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To the Moon and Back | Remembering Famed Mathematician Katherine Johnson 

March 16, 2020 Rachael Marangu

Last week, I spent time paying respect to the trailblazing NASA female mathematician who had accomplished her purpose on this earth before I had the chance to meet her.

Portrayed in the best-selling book and Oscar-nominated film Hidden Figures, Katherine Johnson is best known for developing equations that sent astronauts into orbit, and later, to the moon. Katherine passed away at 101 in Newport News, VA, in February.

I can only envision what it would have been like to enjoy a latte with Katherine, reliving stories of her career, and even asking for advice on my own life and career. If I had been able to enjoy just one conversation with her, I can’t help but wonder what she would have taught me about the hurdles she faced—and what she would have said about the hurdles women have to scale in our careers today.

Since I live in the Boston area, I imagine my coffee date with Katherine Johnson would have been in some quiet university coffeehouse with bookcases all around. She would retell her story by first giving her parents credit for fostering her incredible potential. After all, her father, Joshua, was educated only through the sixth grade, but when Katherine finished eighth grade at the age of 10, he arranged for her family to live 120 miles away for the school year, just so she could pursue a high school education.

Katherine’s (recognized) confidence seems to have germinated from her parents’ early confidence in her, which, thank goodness, took root deep in her soul so that she could rise above daily micro-inequities and overt racial and gender bias.

Imagine being a 14-year-old girl graduating from high school, daring to start a college degree in mathematics. Imagine graduating from college in 1937—during the tail end of the Great Depression—at just 18 years old. She was bold. She was tenacious. And she stared down the countless faces of doubt, negativity, and bias that could have paralyzed her path forward. Her advice to others reveals her deep belief in worthiness: “Do your best at all times. That’s the best you can do.”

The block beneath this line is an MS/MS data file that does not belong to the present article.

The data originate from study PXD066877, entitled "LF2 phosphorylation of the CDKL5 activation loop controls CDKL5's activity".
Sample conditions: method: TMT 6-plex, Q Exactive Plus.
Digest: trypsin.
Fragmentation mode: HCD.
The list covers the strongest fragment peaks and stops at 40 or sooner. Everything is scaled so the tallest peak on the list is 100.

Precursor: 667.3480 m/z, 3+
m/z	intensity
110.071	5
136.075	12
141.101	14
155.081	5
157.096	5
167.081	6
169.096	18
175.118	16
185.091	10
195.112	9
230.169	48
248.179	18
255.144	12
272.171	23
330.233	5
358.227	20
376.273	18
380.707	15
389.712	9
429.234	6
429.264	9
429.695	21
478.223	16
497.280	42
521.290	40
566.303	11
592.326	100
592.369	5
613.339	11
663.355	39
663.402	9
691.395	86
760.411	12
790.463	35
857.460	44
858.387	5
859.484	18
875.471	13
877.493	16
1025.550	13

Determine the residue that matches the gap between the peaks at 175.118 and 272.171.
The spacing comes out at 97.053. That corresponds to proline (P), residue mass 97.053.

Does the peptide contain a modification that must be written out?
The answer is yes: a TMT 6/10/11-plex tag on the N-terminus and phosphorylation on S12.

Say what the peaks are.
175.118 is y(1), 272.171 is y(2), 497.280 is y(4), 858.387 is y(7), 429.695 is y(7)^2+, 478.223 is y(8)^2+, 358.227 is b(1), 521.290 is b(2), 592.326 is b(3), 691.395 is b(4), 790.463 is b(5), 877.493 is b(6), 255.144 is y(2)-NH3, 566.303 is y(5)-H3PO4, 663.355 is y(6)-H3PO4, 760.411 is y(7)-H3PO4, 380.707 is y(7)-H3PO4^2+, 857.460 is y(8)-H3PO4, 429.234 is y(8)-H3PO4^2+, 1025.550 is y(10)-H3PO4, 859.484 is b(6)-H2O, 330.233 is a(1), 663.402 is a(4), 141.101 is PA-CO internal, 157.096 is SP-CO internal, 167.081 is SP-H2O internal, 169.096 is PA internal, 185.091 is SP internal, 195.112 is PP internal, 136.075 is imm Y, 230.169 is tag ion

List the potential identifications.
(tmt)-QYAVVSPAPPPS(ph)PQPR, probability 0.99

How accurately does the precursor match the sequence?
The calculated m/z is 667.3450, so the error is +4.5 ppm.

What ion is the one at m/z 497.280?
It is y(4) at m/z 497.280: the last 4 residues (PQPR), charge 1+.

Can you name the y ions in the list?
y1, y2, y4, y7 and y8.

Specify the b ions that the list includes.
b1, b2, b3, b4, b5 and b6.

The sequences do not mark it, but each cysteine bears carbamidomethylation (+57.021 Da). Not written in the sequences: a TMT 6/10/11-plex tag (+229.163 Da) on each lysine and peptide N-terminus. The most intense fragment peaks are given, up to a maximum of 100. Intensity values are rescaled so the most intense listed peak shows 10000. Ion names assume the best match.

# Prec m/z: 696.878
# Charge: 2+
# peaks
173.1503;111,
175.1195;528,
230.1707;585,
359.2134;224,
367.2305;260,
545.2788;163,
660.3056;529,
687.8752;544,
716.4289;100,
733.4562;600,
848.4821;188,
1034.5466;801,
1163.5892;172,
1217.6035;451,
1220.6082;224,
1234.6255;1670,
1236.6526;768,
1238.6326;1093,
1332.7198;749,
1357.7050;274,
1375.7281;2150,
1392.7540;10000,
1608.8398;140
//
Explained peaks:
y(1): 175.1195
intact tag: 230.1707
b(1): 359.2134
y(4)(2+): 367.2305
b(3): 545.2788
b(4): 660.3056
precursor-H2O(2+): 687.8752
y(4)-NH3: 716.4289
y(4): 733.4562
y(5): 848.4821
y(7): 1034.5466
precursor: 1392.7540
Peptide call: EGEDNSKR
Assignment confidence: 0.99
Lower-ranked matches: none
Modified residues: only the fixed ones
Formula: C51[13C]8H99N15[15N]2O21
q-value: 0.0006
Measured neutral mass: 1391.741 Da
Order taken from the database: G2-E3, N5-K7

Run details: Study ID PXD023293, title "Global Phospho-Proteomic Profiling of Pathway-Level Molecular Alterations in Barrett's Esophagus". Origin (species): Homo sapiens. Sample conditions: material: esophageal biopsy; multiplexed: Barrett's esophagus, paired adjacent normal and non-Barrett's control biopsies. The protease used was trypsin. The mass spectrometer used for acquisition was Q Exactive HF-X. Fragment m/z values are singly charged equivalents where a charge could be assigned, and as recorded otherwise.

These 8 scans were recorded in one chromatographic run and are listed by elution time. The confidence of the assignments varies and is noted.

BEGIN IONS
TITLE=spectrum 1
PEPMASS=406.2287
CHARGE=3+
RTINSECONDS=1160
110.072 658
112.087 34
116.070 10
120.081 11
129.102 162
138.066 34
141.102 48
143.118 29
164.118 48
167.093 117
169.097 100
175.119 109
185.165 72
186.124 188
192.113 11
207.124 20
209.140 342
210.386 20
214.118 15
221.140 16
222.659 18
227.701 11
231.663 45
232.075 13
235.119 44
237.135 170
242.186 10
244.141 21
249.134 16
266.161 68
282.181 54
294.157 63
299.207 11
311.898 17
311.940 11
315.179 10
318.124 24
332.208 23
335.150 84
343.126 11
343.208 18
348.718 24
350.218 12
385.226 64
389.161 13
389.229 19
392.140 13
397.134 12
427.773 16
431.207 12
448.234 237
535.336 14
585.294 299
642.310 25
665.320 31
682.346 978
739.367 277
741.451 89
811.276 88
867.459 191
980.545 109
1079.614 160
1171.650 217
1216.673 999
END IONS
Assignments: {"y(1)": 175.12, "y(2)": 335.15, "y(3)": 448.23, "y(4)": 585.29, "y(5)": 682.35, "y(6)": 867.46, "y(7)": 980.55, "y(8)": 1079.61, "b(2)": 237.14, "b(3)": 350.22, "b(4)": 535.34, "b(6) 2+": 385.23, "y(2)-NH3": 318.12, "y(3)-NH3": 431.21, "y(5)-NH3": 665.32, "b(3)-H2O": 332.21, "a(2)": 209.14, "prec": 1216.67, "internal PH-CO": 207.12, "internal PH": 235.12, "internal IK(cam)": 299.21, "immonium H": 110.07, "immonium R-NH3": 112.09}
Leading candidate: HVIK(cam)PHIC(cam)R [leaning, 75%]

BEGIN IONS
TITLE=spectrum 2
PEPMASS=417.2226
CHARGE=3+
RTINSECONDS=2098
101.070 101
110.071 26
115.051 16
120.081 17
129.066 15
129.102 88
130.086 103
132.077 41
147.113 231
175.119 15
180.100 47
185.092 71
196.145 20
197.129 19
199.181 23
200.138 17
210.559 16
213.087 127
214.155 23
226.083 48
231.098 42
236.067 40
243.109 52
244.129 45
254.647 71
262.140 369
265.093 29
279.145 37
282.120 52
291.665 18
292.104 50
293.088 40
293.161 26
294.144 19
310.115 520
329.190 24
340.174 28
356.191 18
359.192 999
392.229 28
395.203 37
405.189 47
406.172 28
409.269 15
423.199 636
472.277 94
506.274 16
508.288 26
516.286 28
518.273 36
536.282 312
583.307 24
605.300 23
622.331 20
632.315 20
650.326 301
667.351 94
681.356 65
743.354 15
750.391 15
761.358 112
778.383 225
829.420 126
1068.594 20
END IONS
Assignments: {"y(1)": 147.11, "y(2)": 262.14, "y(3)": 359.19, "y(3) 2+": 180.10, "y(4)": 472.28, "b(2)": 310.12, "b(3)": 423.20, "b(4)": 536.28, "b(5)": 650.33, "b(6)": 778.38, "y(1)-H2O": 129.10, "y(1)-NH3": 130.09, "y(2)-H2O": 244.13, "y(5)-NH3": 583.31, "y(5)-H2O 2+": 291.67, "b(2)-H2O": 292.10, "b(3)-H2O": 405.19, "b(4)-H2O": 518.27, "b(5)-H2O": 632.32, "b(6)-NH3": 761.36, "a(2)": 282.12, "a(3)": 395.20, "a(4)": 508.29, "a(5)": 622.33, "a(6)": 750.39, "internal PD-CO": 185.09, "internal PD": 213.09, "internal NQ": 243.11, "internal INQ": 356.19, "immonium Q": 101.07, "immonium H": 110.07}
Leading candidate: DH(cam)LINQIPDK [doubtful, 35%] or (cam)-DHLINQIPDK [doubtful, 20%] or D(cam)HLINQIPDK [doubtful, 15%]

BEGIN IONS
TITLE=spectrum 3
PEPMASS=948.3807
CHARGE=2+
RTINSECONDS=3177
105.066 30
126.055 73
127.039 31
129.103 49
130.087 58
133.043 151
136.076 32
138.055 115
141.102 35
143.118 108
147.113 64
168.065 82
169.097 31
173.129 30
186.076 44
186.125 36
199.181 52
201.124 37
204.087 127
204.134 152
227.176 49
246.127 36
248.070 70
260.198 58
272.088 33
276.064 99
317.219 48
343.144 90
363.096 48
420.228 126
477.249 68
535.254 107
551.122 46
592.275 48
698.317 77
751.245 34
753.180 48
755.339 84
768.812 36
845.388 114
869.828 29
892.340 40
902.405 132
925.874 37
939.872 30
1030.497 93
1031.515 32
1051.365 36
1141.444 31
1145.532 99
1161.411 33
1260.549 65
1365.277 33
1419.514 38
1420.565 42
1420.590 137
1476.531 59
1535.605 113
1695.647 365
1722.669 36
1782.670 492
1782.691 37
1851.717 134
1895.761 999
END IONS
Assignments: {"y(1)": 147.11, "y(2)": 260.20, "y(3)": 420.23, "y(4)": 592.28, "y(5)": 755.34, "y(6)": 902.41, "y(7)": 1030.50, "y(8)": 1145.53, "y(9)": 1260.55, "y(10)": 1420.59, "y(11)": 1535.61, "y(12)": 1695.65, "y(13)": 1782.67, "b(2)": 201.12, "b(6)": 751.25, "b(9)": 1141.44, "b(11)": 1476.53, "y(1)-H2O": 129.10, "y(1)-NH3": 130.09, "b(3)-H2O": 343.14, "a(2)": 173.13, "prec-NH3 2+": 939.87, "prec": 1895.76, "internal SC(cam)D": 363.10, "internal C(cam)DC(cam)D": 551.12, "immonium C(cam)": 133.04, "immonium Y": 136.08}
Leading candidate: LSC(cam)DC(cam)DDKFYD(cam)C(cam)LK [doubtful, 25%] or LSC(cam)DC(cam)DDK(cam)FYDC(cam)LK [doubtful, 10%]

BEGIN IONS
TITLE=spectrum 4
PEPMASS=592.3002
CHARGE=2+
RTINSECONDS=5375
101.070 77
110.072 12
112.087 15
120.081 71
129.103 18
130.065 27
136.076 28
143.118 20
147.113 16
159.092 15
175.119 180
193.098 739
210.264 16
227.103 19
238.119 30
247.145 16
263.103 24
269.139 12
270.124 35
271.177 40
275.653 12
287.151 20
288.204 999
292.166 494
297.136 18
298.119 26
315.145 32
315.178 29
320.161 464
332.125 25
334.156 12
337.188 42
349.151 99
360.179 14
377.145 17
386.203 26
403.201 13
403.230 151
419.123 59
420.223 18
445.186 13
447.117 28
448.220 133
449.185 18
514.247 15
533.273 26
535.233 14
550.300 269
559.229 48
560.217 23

Thanks to a powerful network of influential professors, family members, and trusted female colleagues, Katherine discovered her unique value. What’s more, she used it to “make the ask,” even when the deck was stacked so high against her that it was nearly impossible to expect a “yes” in return. 

I imagine her retelling me stories from her time at NACA and NASA, including one scenario when a superior said that she could not accompany male colleagues to a briefing related to her work. Johnson asked, “Is there a law that says I can’t go?” Her boss relented. 

It seems that Katherine was well aware of her skill set and leveraged it to build connections with the white men around her. As Wall Street legend, author, and singer Carla Harris would say, Katherine knew how to “move from performance currency into relationship currency.” Such an incredible feat, and what a wise woman.

She was no stranger to discrimination, micro-inequities, or injustice, and what I find compelling is her response to it. She seemed to carry on in the face of bias—steady, confident, and (as much as humanly possible) served a higher purpose from her Compassionate Center. She spoke the truth—and maintained respect for those around her. One of her most-quoted sayings is “I don’t have a feeling of inferiority. Never had. I’m as good as anybody, but no better.”

As we end our imaginary coffee date, I imagine that Katherine would ask me if there was anything she could do for me: “I’d do anything for anyone,” she would remind me with a smile. I envision Katherine would encourage me to take risks in my career, to be bold, assertive, and to know my value. And equally, she would prompt me to be modest, respectful, and diligent in every endeavor.

“Girls are capable of doing everything men are capable of doing,” Katherine once said. “Sometimes they have more imagination than men.”

If my imaginary coffee with Katherine is any indication, then perhaps I’m just as capable of helping others get to the moon and back, too.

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